Where the Shadows Lie by Michael Ridpath. Boston, Iceland, Tolkien…pretty much hits all my highlights. A fun Icelandic romp. A Boston detective with Icelandic heritage heads to Iceland and ends up investigating a murder involving J.R.R. Tolkien and a lost Icelandic saga. My kind of book…

Also in a similar vein, although I did not get to it (yet!) is The Flatey Enigma by Arnar Ingolfsson.

Lastly I read some modern Icelandic fiction, without the saga backdrop. Sjón might be Iceland’s most famous writer, both for his works and for his collaborations with Björk. The Blue Fox is poetical fairy tale about a Reverend hunting a blue fox, intermixed in a tantalizing way with the story of an abandoned child, apparently with Down’s Syndrome. Lyrical, bleak and mysterious, it’s also a quick read.

Likely Iceland’s most commercially successful novelist is Arnaldur Indriðason, author of the Inspector Erlendur series, the first of which is Jar City. I re-read Silence of the Grave, the 2nd in the series – a brutal, yet fascinating mystery. It explores domestic violence, the tension between countryside and city Icelanders, between Icelanders and the British & Americans, and drugs and the dark side of Reykjavik. Of particular interest to me was the exploration of the post-WWII presence of the Americans and the tensions and grievances it created. (As an aside, and not meant as any insult, but Iceland is perhaps the most “Americanized” of the European countries I have been to, and I got a sense for how that might have happened from this book).

Books I found

Books are a big part of Icelandic culture (they are one of the most literate countries). And they have some great bookstores….and yet… books are $%!@ expensive in Iceland. A small paperback usually runs about $26! So, haunting a few bookstores, I found some really interesting books….that I decided to get when I was back in the states. :).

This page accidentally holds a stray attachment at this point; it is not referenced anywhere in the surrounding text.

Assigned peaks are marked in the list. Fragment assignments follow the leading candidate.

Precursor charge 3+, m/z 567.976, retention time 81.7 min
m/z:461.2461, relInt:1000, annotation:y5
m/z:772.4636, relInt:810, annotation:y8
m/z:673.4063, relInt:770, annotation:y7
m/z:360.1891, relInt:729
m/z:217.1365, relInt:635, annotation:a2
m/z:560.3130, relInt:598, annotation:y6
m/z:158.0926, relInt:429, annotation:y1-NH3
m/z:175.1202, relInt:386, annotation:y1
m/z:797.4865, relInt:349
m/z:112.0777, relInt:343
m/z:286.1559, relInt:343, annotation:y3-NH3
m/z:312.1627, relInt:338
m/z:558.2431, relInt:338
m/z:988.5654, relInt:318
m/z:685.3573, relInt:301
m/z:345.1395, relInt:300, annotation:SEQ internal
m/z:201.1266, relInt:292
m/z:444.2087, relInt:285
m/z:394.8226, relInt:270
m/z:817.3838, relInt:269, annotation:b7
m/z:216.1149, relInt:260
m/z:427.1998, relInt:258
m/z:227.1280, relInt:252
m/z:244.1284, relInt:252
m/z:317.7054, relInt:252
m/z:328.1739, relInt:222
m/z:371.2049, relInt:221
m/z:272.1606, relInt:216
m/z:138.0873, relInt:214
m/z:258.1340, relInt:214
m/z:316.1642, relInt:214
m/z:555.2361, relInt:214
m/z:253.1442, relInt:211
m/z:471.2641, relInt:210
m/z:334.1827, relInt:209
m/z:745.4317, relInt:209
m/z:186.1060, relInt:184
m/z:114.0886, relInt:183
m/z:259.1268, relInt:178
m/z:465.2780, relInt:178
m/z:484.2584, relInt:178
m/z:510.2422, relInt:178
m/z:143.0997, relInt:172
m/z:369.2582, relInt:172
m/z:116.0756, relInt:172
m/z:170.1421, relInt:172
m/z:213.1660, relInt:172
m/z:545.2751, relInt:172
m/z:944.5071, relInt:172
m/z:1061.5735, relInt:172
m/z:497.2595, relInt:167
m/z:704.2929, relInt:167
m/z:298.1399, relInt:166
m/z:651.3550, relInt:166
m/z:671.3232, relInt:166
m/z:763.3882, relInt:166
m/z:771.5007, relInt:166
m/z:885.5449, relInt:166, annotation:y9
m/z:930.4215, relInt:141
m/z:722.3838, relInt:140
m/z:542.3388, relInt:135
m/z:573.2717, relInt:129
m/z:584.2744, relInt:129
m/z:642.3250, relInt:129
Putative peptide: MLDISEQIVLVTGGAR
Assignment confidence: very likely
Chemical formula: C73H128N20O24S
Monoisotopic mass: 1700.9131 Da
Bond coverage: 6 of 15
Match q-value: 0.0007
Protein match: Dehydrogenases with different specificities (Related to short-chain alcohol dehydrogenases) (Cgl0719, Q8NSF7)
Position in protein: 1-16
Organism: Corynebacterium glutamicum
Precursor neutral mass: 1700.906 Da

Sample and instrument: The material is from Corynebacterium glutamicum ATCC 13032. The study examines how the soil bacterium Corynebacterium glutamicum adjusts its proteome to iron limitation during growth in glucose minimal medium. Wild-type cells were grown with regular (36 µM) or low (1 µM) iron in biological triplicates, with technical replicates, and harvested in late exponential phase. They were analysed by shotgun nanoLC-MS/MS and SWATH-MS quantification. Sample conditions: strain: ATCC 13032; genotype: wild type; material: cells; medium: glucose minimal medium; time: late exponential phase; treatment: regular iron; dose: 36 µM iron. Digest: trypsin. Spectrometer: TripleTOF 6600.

Smile of the Wolf looks really interesting. Essentially a modern fiction novel wrapped in the skin of a medieval Icelandic saga. Fish Have No Feet, from Booker International nominated Jon Kalman Steffanson, offers a unique insight into modern Iceland and the ways in which it has been shaped by outside influences. If you want some dark humor and Icelandic slacker culture in a modern setting, try 101 Reykjavik (the name of this book, as well as the main area of Reykjavik, as well as a movie made from the book). Be warned: it sounds like it’s not for everyone.

But Iceland is! Everyone seems to speak English there, so (assuming you speak English), it’s an easy place to visit, and it has a rich literary history as well as a rich actual history. Enjoy!

(P.S. In between starting and finishing this post, I read the first few chapters of Smile of the Wolf. Wow. If anything I wrote here sounds interesting to you, start with Smile of the Wolf. Bracing like a shot of the “Black Death” the Icelanders are found of drinking.)